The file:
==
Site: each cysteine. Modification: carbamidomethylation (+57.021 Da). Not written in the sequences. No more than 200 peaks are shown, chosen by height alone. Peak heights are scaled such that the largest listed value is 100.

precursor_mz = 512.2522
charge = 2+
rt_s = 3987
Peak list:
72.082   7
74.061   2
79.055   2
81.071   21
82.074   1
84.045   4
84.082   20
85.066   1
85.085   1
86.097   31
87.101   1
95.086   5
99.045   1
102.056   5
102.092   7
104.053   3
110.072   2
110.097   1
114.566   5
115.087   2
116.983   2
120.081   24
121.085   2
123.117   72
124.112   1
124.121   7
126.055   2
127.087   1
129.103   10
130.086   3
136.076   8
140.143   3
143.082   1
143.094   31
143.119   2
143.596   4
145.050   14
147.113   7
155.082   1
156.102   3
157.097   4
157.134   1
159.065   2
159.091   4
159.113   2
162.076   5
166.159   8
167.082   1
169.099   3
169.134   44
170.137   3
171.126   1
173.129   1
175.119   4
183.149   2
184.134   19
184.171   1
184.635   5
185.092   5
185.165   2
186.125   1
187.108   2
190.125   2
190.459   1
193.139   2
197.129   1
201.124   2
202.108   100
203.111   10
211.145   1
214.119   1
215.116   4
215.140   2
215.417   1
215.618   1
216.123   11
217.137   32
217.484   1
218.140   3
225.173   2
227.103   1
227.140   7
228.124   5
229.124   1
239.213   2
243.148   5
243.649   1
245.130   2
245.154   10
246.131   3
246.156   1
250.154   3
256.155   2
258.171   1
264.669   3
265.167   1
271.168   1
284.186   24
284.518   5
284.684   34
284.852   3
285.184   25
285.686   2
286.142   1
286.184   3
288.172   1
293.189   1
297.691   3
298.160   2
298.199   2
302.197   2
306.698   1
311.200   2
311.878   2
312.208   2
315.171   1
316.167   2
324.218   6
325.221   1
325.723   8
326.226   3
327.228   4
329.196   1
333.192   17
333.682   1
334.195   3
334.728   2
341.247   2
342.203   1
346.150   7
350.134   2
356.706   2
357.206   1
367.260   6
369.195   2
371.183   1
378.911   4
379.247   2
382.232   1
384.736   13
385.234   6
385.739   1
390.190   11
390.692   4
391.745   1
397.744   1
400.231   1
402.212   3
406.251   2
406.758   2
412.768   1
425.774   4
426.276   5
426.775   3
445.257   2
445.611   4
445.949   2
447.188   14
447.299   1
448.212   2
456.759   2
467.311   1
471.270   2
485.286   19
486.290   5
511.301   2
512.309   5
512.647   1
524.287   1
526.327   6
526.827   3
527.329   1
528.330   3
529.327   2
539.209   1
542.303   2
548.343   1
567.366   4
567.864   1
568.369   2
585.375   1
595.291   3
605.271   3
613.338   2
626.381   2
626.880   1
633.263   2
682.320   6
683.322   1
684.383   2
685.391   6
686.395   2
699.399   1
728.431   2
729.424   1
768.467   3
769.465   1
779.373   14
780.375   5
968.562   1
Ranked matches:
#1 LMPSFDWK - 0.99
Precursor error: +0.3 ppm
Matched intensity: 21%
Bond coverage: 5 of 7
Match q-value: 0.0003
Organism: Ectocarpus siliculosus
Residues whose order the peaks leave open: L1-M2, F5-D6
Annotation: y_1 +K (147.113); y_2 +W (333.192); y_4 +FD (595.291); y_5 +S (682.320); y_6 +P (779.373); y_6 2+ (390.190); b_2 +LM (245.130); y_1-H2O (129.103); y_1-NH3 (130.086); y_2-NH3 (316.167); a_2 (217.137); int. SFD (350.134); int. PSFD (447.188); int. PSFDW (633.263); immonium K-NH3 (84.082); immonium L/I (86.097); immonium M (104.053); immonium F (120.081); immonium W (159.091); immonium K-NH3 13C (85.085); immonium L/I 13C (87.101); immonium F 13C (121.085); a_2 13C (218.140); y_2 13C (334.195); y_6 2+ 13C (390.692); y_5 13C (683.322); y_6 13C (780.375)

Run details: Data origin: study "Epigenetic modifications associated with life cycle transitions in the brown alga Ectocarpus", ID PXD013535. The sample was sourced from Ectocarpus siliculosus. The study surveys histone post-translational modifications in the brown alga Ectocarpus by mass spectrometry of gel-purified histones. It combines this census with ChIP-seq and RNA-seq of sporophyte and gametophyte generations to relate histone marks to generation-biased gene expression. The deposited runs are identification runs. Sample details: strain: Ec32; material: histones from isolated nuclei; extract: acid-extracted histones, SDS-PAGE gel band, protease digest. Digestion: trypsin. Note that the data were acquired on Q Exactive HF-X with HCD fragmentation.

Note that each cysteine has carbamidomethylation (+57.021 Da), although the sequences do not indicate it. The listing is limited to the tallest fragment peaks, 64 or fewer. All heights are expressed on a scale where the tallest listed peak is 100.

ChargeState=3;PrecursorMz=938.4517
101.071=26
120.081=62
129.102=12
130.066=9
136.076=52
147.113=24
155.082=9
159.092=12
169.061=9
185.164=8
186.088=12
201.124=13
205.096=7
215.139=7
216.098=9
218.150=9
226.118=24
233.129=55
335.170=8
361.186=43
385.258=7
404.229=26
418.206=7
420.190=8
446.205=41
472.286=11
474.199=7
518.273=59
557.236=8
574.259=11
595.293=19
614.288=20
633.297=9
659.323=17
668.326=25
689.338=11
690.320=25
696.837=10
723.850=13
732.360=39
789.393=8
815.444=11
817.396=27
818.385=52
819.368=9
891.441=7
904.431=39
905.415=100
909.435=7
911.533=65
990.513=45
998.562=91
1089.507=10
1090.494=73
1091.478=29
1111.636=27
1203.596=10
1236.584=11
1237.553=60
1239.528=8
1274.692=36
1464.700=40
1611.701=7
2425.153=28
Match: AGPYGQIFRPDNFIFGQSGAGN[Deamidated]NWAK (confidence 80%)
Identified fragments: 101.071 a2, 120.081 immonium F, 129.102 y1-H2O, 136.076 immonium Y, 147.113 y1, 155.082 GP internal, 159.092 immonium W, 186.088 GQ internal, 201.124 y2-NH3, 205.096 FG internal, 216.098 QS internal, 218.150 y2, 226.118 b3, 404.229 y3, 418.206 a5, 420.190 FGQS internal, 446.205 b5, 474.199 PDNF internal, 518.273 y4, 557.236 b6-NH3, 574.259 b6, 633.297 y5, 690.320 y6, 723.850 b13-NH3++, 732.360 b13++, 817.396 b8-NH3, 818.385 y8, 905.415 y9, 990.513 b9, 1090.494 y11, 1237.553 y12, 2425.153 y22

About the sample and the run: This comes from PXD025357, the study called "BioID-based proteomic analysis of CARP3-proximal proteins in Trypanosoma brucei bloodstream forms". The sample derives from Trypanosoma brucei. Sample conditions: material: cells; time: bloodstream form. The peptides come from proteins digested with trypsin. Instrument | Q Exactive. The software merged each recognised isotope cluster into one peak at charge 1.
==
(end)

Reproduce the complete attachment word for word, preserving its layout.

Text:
Site: each cysteine. Modification: carbamidomethylation (+57.021 Da). Not written in the sequences. No more than 200 peaks are shown, chosen by height alone. Peak heights are scaled such that the largest listed value is 100.

precursor_mz = 512.2522
charge = 2+
rt_s = 3987
Peak list:
72.082   7
74.061   2
79.055   2
81.071   21
82.074   1
84.045   4
84.082   20
85.066   1
85.085   1
86.097   31
87.101   1
95.086   5
99.045   1
102.056   5
102.092   7
104.053   3
110.072   2
110.097   1
114.566   5
115.087   2
116.983   2
120.081   24
121.085   2
123.117   72
124.112   1
124.121   7
126.055   2
127.087   1
129.103   10
130.086   3
136.076   8
140.143   3
143.082   1
143.094   31
143.119   2
143.596   4
145.050   14
147.113   7
155.082   1
156.102   3
157.097   4
157.134   1
159.065   2
159.091   4
159.113   2
162.076   5
166.159   8
167.082   1
169.099   3
169.134   44
170.137   3
171.126   1
173.129   1
175.119   4
183.149   2
184.134   19
184.171   1
184.635   5
185.092   5
185.165   2
186.125   1
187.108   2
190.125   2
190.459   1
193.139   2
197.129   1
201.124   2
202.108   100
203.111   10
211.145   1
214.119   1
215.116   4
215.140   2
215.417   1
215.618   1
216.123   11
217.137   32
217.484   1
218.140   3
225.173   2
227.103   1
227.140   7
228.124   5
229.124   1
239.213   2
243.148   5
243.649   1
245.130   2
245.154   10
246.131   3
246.156   1
250.154   3
256.155   2
258.171   1
264.669   3
265.167   1
271.168   1
284.186   24
284.518   5
284.684   34
284.852   3
285.184   25
285.686   2
286.142   1
286.184   3
288.172   1
293.189   1
297.691   3
298.160   2
298.199   2
302.197   2
306.698   1
311.200   2
311.878   2
312.208   2
315.171   1
316.167   2
324.218   6
325.221   1
325.723   8
326.226   3
327.228   4
329.196   1
333.192   17
333.682   1
334.195   3
334.728   2
341.247   2
342.203   1
346.150   7
350.134   2
356.706   2
357.206   1
367.260   6
369.195   2
371.183   1
378.911   4
379.247   2
382.232   1
384.736   13
385.234   6
385.739   1
390.190   11
390.692   4
391.745   1
397.744   1
400.231   1
402.212   3
406.251   2
406.758   2
412.768   1
425.774   4
426.276   5
426.775   3
445.257   2
445.611   4
445.949   2
447.188   14
447.299   1
448.212   2
456.759   2
467.311   1
471.270   2
485.286   19
486.290   5
511.301   2
512.309   5
512.647   1
524.287   1
526.327   6
526.827   3
527.329   1
528.330   3
529.327   2
539.209   1
542.303   2
548.343   1
567.366   4
567.864   1
568.369   2
585.375   1
595.291   3
605.271   3
613.338   2
626.381   2
626.880   1
633.263   2
682.320   6
683.322   1
684.383   2
685.391   6
686.395   2
699.399   1
728.431   2
729.424   1
768.467   3
769.465   1
779.373   14
780.375   5
968.562   1
Ranked matches:
#1 LMPSFDWK - 0.99
Precursor error: +0.3 ppm
Matched intensity: 21%
Bond coverage: 5 of 7
Match q-value: 0.0003
Organism: Ectocarpus siliculosus
Residues whose order the peaks leave open: L1-M2, F5-D6
Annotation: y_1 +K (147.113); y_2 +W (333.192); y_4 +FD (595.291); y_5 +S (682.320); y_6 +P (779.373); y_6 2+ (390.190); b_2 +LM (245.130); y_1-H2O (129.103); y_1-NH3 (130.086); y_2-NH3 (316.167); a_2 (217.137); int. SFD (350.134); int. PSFD (447.188); int. PSFDW (633.263); immonium K-NH3 (84.082); immonium L/I (86.097); immonium M (104.053); immonium F (120.081); immonium W (159.091); immonium K-NH3 13C (85.085); immonium L/I 13C (87.101); immonium F 13C (121.085); a_2 13C (218.140); y_2 13C (334.195); y_6 2+ 13C (390.692); y_5 13C (683.322); y_6 13C (780.375)

Run details: Data origin: study "Epigenetic modifications associated with life cycle transitions in the brown alga Ectocarpus", ID PXD013535. The sample was sourced from Ectocarpus siliculosus. The study surveys histone post-translational modifications in the brown alga Ectocarpus by mass spectrometry of gel-purified histones. It combines this census with ChIP-seq and RNA-seq of sporophyte and gametophyte generations to relate histone marks to generation-biased gene expression. The deposited runs are identification runs. Sample details: strain: Ec32; material: histones from isolated nuclei; extract: acid-extracted histones, SDS-PAGE gel band, protease digest. Digestion: trypsin. Note that the data were acquired on Q Exactive HF-X with HCD fragmentation.

Note that each cysteine has carbamidomethylation (+57.021 Da), although the sequences do not indicate it. The listing is limited to the tallest fragment peaks, 64 or fewer. All heights are expressed on a scale where the tallest listed peak is 100.

ChargeState=3;PrecursorMz=938.4517
101.071=26
120.081=62
129.102=12
130.066=9
136.076=52
147.113=24
155.082=9
159.092=12
169.061=9
185.164=8
186.088=12
201.124=13
205.096=7
215.139=7
216.098=9
218.150=9
226.118=24
233.129=55
335.170=8
361.186=43
385.258=7
404.229=26
418.206=7
420.190=8
446.205=41
472.286=11
474.199=7
518.273=59
557.236=8
574.259=11
595.293=19
614.288=20
633.297=9
659.323=17
668.326=25
689.338=11
690.320=25
696.837=10
723.850=13
732.360=39
789.393=8
815.444=11
817.396=27
818.385=52
819.368=9
891.441=7
904.431=39
905.415=100
909.435=7
911.533=65
990.513=45
998.562=91
1089.507=10
1090.494=73
1091.478=29
1111.636=27
1203.596=10
1236.584=11
1237.553=60
1239.528=8
1274.692=36
1464.700=40
1611.701=7
2425.153=28
Match: AGPYGQIFRPDNFIFGQSGAGN[Deamidated]NWAK (confidence 80%)
Identified fragments: 101.071 a2, 120.081 immonium F, 129.102 y1-H2O, 136.076 immonium Y, 147.113 y1, 155.082 GP internal, 159.092 immonium W, 186.088 GQ internal, 201.124 y2-NH3, 205.096 FG internal, 216.098 QS internal, 218.150 y2, 226.118 b3, 404.229 y3, 418.206 a5, 420.190 FGQS internal, 446.205 b5, 474.199 PDNF internal, 518.273 y4, 557.236 b6-NH3, 574.259 b6, 633.297 y5, 690.320 y6, 723.850 b13-NH3++, 732.360 b13++, 817.396 b8-NH3, 818.385 y8, 905.415 y9, 990.513 b9, 1090.494 y11, 1237.553 y12, 2425.153 y22

About the sample and the run: This comes from PXD025357, the study called "BioID-based proteomic analysis of CARP3-proximal proteins in Trypanosoma brucei bloodstream forms". The sample derives from Trypanosoma brucei. Sample conditions: material: cells; time: bloodstream form. The peptides come from proteins digested with trypsin. Instrument | Q Exactive. The software merged each recognised isotope cluster into one peak at charge 1.